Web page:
Civil rights groups this weekend held the first national conference on police brutality organized by the New York-based Center for Constitutional Rights and cosponsored by groups ranging from Amnesty International to the United Church of Christ.
The meeting looked at ways to stem police misconduct and promote increased community control over the police. The conference also sought to develop strategies to fight police brutality. Growing numbers of police departments across the country have developed youth initiatives such as a program in Atlanta where a young person could be arrested for driving twice through the same area in a two hour period. Also discussed were the roles of civilian review boards in investigating police misconduct. The conclusion reached was that most of these boards were not given the investigative powers and political independence needed to be effective. Also said was that there is a small percentage of officers committing the majority of the acts of police violence. Conference organizers say that they will come up with a formal action plan in the next few weeks. However they have already committed to seek regional congressional hearings on police brutality and to formalize a network of activists from around the country.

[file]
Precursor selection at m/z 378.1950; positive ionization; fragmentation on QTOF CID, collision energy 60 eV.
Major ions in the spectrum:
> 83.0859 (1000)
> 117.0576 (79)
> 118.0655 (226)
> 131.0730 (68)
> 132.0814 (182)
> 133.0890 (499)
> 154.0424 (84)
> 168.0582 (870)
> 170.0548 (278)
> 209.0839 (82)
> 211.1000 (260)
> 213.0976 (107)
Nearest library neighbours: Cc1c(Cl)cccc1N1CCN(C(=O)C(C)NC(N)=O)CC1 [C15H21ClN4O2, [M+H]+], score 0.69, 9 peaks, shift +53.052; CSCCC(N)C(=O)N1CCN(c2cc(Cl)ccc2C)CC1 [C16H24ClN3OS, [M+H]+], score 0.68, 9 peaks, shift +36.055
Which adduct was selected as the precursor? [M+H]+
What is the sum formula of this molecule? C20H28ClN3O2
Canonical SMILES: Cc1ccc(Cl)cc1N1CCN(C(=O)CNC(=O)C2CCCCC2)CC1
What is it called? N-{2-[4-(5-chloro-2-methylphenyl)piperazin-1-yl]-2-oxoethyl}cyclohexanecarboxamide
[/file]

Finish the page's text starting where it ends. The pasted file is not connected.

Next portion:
- Margarita Rosario, head of the New York-based Parents Against Police Brutality
- Nathaniel Livingston Jr. is an activist with the Cincinnati Push Rainbow Coalition and the Cincinnati Black Marchers
- Danielle Straws, Copwatch, a Berkeley, California
- Ri Tso Yan, Asian Legal Defense and Education Fund
- Hector Soto, former head of the Civilian Complaint Review Board in New York City
- Michael Deutsch, former legal director for the Center of Constitutional Rights
- Jose Santiago, news director of WBAI